CDC Says 10% Of COVID Swabs Sent to Genome Lab, Raising Privacy Questions

If you took a COVID-19 PCR test, there's a chance your swab may have been sent to scientists around the globe for genomic sequencing analysis, the Centers for Disease Control and Prevention says.

In a tweet, the CDC said five to 10 percent of COVID PCR tests are sent to labs for mapping "genomic sequencing." Genomic sequencing is a process used to analyze the genetic makeup of viruses. However, the announcement made by the CDC has sparked human DNA privacy questions.

"Its' [PCR tests] being used by scientists all around the world to track the emergence of SARS-CoV-2 variants," the CDC said in the video.

People took to Twitter Wednesday questioning the CDC's motives, alleging that people's DNA is being taken without consent.

Representative Marjorie Taylor Greene (R-GA) wrote on Twitter, "Did the @CDCgov get permission from people to take their DNA???"

Another person alleged that conspiracy theories surrounding government DNA harvesting are true.

"OMG they're admitting they stole your DNA using the nose swabs & it's now being used in labs to study genome sequencing," @USRising1776 wrote on Twitter. "Yet another "conspiracy theory" that was 1000% true. Class-action lawsuit there for the taking of labs using your genes without your consent or compensation."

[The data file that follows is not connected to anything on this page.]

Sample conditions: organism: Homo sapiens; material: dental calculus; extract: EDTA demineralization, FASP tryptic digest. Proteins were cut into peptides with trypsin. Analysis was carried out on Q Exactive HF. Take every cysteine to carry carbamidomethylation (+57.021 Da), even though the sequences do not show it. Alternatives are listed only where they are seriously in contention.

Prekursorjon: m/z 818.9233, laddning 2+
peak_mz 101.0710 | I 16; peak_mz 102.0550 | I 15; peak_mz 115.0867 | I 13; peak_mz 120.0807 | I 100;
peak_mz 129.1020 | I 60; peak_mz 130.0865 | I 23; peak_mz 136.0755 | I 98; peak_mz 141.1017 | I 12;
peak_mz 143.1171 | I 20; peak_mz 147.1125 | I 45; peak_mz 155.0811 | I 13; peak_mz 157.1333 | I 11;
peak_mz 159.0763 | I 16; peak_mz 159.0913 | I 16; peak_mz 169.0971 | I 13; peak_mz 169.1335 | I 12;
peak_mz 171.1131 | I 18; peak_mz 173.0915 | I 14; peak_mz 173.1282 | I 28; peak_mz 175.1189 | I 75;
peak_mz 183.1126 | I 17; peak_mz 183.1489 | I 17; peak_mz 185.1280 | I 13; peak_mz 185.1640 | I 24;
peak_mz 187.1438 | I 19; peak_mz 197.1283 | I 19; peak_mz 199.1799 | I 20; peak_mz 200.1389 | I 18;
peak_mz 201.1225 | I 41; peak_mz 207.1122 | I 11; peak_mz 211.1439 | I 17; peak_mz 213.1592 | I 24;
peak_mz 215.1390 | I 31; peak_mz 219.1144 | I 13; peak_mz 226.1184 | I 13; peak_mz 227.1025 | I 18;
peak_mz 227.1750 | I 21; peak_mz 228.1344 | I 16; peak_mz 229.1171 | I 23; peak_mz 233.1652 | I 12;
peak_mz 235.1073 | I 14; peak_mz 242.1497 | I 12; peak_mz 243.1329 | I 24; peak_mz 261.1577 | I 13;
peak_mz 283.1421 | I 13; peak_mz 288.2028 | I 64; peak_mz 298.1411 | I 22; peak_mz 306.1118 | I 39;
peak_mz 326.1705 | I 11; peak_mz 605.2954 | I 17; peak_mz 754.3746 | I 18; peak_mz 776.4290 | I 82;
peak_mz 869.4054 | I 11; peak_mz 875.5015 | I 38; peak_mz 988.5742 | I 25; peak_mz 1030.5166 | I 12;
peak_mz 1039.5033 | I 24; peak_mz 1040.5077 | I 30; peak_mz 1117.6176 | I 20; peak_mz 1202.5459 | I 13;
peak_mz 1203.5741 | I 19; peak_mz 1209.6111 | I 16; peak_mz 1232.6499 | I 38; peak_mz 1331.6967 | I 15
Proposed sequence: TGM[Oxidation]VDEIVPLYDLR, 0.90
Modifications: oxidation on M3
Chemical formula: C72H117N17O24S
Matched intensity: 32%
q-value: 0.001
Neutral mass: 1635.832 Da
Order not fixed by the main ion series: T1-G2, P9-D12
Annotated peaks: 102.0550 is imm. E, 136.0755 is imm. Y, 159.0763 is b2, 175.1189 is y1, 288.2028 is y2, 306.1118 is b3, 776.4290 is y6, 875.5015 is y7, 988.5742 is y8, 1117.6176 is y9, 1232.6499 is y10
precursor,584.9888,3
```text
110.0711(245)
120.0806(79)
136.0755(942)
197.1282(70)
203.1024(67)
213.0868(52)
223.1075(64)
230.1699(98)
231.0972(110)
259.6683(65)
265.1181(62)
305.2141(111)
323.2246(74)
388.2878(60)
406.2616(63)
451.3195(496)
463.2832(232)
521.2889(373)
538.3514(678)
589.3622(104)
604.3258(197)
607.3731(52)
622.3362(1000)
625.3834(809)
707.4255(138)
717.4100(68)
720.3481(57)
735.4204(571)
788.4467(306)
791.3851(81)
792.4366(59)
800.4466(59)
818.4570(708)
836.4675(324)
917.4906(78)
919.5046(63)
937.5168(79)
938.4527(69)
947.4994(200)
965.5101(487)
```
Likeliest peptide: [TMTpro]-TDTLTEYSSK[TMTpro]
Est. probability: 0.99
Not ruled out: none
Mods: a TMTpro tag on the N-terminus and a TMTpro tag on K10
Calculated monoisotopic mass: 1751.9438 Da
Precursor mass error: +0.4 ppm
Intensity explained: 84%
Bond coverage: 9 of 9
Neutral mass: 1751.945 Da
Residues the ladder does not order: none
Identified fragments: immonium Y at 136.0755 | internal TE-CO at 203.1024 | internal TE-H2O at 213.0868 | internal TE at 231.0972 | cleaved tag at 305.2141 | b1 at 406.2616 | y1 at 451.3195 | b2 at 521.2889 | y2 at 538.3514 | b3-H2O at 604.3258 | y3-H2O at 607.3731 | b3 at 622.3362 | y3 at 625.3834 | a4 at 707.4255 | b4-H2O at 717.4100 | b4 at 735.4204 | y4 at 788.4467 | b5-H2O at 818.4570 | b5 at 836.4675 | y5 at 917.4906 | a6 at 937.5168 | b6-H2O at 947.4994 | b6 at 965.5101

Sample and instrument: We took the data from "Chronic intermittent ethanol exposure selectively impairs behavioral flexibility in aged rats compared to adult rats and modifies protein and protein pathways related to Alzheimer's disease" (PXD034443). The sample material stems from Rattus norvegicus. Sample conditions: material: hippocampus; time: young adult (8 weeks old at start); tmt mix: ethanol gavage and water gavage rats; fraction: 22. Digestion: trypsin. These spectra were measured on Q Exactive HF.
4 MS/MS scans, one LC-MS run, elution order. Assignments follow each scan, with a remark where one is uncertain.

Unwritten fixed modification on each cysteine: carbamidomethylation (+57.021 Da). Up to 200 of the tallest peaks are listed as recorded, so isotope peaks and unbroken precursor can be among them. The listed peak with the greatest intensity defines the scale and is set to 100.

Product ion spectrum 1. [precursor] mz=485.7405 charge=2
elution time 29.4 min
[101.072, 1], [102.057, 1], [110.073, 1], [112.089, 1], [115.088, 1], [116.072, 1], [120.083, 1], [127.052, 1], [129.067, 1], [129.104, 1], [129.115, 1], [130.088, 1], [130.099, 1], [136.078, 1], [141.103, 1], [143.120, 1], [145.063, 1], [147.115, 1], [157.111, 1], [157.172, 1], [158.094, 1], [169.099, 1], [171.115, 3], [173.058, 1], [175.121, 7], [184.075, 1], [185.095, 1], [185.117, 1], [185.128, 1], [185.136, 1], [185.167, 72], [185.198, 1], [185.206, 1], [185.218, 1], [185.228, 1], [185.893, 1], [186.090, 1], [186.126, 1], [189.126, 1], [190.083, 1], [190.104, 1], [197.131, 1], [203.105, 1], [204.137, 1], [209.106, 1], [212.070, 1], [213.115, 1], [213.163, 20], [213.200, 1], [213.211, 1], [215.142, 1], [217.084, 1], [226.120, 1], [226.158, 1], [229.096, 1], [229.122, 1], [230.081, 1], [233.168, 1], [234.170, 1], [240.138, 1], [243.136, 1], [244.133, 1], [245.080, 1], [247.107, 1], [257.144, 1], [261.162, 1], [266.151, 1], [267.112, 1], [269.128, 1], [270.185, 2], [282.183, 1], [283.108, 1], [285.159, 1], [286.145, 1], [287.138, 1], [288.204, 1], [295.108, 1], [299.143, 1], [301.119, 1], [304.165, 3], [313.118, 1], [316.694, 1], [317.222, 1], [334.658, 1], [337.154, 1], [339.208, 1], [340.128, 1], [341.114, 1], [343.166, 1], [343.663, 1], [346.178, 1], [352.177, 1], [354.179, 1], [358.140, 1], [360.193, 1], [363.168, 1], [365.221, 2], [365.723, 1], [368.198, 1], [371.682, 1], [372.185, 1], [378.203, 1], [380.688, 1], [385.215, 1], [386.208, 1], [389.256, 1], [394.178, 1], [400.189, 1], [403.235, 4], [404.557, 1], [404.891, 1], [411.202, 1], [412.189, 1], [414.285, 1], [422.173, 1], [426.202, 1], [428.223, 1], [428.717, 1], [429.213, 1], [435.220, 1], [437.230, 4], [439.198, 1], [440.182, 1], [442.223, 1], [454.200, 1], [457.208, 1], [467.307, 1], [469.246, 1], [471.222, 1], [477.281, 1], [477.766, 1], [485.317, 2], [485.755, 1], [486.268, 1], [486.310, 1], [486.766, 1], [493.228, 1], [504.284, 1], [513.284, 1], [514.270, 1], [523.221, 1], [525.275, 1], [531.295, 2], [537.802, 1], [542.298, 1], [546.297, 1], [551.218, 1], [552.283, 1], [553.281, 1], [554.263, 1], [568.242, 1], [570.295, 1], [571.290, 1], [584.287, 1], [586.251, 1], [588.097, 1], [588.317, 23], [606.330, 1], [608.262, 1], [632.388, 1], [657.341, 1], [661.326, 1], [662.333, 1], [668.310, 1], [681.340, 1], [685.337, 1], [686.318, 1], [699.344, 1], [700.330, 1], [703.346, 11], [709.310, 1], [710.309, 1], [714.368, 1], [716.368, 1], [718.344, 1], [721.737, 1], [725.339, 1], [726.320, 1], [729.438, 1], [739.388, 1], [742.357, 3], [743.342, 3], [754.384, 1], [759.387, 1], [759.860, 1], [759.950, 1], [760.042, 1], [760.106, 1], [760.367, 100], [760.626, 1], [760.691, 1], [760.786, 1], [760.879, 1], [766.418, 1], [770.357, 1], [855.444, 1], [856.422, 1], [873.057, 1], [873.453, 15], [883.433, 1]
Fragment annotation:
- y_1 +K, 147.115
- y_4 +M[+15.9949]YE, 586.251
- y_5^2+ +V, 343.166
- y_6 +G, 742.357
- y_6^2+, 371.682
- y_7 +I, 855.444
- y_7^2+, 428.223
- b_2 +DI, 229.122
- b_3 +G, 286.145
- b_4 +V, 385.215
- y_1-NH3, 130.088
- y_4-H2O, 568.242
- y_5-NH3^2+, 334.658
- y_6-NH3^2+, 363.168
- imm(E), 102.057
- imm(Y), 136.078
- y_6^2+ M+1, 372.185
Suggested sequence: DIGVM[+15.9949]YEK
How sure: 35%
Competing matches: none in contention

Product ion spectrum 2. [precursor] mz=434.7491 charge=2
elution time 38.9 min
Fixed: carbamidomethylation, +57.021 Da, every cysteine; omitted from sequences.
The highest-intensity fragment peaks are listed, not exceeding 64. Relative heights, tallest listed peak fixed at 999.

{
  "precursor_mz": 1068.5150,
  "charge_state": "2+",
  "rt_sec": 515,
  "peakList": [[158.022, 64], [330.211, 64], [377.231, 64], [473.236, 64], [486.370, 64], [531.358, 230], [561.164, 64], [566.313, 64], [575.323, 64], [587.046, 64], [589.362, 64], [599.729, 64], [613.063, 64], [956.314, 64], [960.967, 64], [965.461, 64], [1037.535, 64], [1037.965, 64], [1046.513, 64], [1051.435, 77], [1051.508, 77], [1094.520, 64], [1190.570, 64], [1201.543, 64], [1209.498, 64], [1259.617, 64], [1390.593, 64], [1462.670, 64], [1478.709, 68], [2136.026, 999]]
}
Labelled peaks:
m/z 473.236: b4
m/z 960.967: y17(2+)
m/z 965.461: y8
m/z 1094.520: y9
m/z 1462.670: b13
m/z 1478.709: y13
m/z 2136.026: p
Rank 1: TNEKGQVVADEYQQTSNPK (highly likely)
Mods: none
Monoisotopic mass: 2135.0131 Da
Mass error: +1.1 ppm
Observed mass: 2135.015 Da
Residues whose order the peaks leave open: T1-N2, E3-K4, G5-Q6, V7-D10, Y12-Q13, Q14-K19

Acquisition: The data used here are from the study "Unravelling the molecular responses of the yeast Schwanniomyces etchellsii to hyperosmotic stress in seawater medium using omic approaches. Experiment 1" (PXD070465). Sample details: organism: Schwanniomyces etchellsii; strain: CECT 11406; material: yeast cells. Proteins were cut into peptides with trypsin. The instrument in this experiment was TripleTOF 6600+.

However, people are misunderstanding, says professor of Epidemiology and Nutrition at Harvard Albert Ascherio. In this case, scientists are analyzing the sequencing of the COVID-19 virus for variants like Delta and Omicron. Sequences from collected tests can be compared to help scientists track the spread of a virus, how it is changing, and how those changes may affect public health.

Ascherio says the PCR tests used for genomic sequencing help distinguish common variants of the virus, not human DNA.

"The PCR tests generally do not sequence the full genome, but only selected segments/genes that are more relevant to distinguish the most common variants," Ascherio told Newsweek. "Full sequencing is however possible and it is done for research purposes to identify the relation between different variants, the appearance of new variants."

Although there may be the chance for human DNA to get sequenced, Ascherio says it's unlikely.

"There is no need to test human DNA, but of course, it will be on the swab so it could be tested, which is probably what people may worry about if they are in [a] conspiracy mood," Ascherio said.

Law professor and former Chief White House ethics lawyer Richard Painter says he doesn't see a problem with the genomic sequencing of the virus because human DNA isn't being collected. If the CDC were to track how variants from each person's DNA, then there would be privacy issues.

"They take the positive test and they want to look at the strains to see what we have," Painter told Newsweek. "And it's just the DNA of the virus. What privacy interest do I have in the DNA of a virus? Anything that they can do to study the DNA of the virus to help solve this pandemic, they should be doing."

PCR test
In a tweet, the CDC said five to 10 percent of COVID PCR tests are sent to labs for mapping "genomic sequencing." Getty Images